The massive burden of legal and regulatory liability could soon be shifted towards the manufacturers of autonomous vehicles away from customers because of hackers and defective software, according to industry experts.
That means the automotive regulators and insurers would need to develop entirely new patterns that could introduce a whole new business prospect. Autonomous cars have been emphasized as potential traffic incident mitigation experts because their sensors, software and processing power would enable faster and more reliable collision prevention skills. But the increased level of automation also sees the need for higher levels of cybersecurity and top-end software, add the experts.
“Although accident rates will theoretically fall, new risks will come with autonomous vehicles,” comments Domenico Savarese, Group head of Proposition Development and Telematics at Zurich Insurance. “What should be done in the case of a faulty software algorithm? Should manufacturers be required to monitor vehicles post-sale in the case of a malfunction or a hacker attack?”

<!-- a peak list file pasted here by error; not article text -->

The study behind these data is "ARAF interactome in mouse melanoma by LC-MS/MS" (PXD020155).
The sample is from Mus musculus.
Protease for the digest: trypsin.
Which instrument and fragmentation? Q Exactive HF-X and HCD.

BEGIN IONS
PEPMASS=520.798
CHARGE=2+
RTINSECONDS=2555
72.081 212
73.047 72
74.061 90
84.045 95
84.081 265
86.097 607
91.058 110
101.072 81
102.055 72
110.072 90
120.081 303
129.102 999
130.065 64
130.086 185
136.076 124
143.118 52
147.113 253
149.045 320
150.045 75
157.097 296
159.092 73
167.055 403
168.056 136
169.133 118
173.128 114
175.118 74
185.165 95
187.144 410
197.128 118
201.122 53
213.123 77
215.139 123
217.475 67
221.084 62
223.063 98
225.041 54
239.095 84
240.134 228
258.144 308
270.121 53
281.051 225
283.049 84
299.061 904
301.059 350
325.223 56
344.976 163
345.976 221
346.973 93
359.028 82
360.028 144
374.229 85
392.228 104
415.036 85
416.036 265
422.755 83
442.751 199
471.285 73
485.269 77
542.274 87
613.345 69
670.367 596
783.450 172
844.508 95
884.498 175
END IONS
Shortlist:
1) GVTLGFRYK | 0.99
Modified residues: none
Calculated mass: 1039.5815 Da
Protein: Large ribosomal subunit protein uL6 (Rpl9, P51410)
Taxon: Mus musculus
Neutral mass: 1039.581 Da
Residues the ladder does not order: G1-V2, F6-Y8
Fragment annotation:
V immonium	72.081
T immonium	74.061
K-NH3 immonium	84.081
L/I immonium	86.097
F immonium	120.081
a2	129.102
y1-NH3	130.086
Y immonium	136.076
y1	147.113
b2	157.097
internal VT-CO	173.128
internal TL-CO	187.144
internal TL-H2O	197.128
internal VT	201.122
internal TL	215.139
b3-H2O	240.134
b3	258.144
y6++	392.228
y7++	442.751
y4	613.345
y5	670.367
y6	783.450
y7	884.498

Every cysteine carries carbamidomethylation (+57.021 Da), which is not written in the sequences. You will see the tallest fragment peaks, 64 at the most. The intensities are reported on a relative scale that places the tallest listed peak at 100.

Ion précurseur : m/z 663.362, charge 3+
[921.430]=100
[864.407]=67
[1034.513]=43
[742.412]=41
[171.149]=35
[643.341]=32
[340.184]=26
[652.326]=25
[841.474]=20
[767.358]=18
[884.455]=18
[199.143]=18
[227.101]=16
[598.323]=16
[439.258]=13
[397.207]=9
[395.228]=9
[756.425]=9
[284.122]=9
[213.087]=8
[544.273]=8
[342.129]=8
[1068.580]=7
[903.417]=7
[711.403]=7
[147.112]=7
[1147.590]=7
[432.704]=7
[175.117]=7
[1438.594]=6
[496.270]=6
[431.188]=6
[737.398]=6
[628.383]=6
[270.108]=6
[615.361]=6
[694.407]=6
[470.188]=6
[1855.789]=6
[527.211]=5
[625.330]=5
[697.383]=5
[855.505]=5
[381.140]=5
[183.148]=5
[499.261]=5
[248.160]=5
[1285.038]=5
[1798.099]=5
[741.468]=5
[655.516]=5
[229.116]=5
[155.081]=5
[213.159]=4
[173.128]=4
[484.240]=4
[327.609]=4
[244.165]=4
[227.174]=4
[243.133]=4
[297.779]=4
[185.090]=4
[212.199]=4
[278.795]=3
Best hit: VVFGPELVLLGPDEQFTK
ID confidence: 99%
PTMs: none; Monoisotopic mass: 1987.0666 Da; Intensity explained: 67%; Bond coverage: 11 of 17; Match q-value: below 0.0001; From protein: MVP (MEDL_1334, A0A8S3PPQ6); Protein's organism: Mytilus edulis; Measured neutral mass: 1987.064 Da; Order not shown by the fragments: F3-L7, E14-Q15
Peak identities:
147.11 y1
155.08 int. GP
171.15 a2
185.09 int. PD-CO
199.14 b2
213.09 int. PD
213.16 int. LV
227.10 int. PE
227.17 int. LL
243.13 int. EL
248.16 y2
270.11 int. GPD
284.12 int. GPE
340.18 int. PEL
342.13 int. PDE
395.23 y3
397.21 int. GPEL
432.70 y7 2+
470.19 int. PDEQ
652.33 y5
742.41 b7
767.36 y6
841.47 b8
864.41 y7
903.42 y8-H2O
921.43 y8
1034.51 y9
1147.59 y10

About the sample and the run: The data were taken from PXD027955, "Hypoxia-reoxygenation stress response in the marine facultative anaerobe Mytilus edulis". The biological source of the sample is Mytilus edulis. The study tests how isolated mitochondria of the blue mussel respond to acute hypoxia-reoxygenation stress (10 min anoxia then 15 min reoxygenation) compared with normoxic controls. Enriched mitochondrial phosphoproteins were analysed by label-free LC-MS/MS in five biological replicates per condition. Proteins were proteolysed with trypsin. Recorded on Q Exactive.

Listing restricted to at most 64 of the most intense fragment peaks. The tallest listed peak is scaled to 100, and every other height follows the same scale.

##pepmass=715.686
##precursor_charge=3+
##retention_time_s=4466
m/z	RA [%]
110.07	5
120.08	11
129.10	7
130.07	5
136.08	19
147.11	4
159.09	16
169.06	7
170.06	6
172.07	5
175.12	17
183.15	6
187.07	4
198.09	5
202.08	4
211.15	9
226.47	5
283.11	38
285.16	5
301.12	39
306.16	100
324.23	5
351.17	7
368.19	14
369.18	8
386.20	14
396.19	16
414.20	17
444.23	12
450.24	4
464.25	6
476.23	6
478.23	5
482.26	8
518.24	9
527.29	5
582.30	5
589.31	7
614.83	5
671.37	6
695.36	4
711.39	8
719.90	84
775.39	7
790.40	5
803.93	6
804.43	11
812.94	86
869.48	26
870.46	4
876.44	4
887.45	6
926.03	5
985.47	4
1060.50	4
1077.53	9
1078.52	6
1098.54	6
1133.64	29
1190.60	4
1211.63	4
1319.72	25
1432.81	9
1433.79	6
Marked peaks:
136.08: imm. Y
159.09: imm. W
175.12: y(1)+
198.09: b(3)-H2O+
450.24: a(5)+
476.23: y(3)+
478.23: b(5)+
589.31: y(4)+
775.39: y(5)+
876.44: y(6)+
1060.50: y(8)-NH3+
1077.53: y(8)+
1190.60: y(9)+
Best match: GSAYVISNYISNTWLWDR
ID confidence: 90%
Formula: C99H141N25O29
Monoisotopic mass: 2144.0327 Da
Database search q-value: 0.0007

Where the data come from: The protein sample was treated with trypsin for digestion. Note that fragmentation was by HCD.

The established pattern of assigning the liability and responsibility towards the owner for the car’s reactions might still apply, the focus could also shift towards manufacturers. And the level of semi-autonomous driving already seen on today’s vehicles is already raising questions – for instance how can be guilt assigned if we have a distracted driving accident while the vehicle was using its autopilot feature? The experts say that even if automakers will see increased liability it’s unlikely the progress towards autonomous functions would be stopped, as consumers demand more and more driverless features.